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I have written a simple Javascript function (curteousy of codecall.net) that creates a count down timer.

It works fine when I run it, but I want to have more than one timer on the page.

When I place the function inside another div I get the numbers on the screen but only one of the last function actually counts down.

I have placed a link to the code here in JsFiddle which for one reason or another doesn't want to run it but it works. I just need multiple instances of it.

Any help is much appreciated, thanks in advance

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The reason it doesn't work is because jsFiddle automatically wraps it in an onload handler. –  minitech Jan 8 '12 at 16:48
2  
Here's the jsFiddle with the issues fixed up: jsfiddle.net/minitech/s7x2d/2 –  minitech Jan 8 '12 at 16:50
    
Thanks for sorting the jsFiddle issue. Any idea how to actually create 2 instances –  user866190 Jan 8 '12 at 17:03
    
Yes, in fact, I was working on one. Just answered. –  minitech Jan 8 '12 at 17:04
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1 Answer

up vote 1 down vote accepted

The way you built it, all in the global namespace, makes it very difficult to incorporate two timers. Instead, you should just use a reusable object constructor. Demo here.

function Countdown(element, time) {
    this.element = element;
    this.time = time;
}

Countdown.time = function() {
    return new Date().getTime() / 1000;
};

Countdown.formatRemaining = function(timeRemaining) {
    function fillZero(n) {
        return n < 10 ? '0' + n : n.toString();
    }

    var days = timeRemaining / 60 / 60 / 24 | 0;
    var hours = timeRemaining / 60 / 60 | 0;
    var minutes = timeRemaining / 60 | 0;
    var seconds = timeRemaining | 0;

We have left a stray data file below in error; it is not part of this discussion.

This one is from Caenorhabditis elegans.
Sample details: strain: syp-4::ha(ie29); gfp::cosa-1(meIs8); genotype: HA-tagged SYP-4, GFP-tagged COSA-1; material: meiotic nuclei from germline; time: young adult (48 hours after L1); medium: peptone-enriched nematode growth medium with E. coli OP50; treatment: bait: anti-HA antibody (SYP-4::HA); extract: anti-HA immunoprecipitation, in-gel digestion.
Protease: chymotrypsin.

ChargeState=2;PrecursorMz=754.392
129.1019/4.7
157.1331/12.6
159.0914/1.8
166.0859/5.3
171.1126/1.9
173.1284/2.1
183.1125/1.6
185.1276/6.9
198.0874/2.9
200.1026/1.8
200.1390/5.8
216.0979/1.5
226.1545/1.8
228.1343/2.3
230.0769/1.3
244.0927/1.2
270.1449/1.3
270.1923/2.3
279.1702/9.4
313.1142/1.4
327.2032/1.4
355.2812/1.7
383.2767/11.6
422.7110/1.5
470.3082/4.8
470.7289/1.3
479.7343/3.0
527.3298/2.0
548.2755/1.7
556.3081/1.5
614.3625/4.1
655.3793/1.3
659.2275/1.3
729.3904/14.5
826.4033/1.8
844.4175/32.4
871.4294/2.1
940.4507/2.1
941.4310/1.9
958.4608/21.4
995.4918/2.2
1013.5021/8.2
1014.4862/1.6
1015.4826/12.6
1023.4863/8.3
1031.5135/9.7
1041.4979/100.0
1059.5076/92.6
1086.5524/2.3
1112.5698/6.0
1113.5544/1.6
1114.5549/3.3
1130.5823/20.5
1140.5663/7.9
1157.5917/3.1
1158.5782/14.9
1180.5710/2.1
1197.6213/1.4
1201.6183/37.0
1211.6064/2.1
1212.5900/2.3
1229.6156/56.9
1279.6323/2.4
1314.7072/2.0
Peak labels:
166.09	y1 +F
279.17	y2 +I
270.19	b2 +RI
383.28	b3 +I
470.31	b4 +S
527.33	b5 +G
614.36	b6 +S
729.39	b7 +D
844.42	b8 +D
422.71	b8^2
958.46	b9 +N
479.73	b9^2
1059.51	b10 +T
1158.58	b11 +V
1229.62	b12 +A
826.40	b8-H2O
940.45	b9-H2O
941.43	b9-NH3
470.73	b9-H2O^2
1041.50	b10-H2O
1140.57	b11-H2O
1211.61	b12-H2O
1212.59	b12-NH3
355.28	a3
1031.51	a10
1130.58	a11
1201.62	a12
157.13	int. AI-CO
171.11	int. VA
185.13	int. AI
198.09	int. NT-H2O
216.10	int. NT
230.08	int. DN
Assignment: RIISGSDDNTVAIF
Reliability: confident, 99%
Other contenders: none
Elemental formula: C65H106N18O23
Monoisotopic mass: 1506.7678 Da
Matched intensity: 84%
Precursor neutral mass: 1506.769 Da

hours %= 24;
    minutes %= 60;
    seconds %= 60;

    return days + ' day' + (days === 1 ? '' : 's') + ' ' + fillZero(hours) + ':' + fillZero(minutes) + ':' + fillZero(seconds);
};

Countdown.prototype.update = function() {
    var timeRemaining = this.time + this.start - Countdown.time();

    if(timeRemaining > 0) {
        this.element.innerHTML = Countdown.formatRemaining(timeRemaining);
    } else {
        this.element.innerHTML = "Time's up!";

        if(this.timer) {
            clearInterval(this.timer);
            this.timer = null;
        }
    }
};

Countdown.prototype.start = function() {
    var countdown = this;

    this.start = Countdown.time();
    this.timer = setInterval(function() {
        countdown.update();
    }, 1000);

    this.update();
};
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thanks minitech, I am new to javascript and I can see where you instantiated the object. I want this to run from a php foreach loop, so would I have a seperate instantiation for each element in the loop? or would I they be in the javascript file... –  user866190 Jan 8 '12 at 17:12
    
@user866190: It's a versatile class, you can use it almost exactly as you were doing before; new Countdown(document.getElementById(elementId), timeInSeconds).start();, in the same place you were doing it. If need be. When you start getting further into JavaScript, though, you should use HTML classes to accomplish this. –  minitech Jan 8 '12 at 17:13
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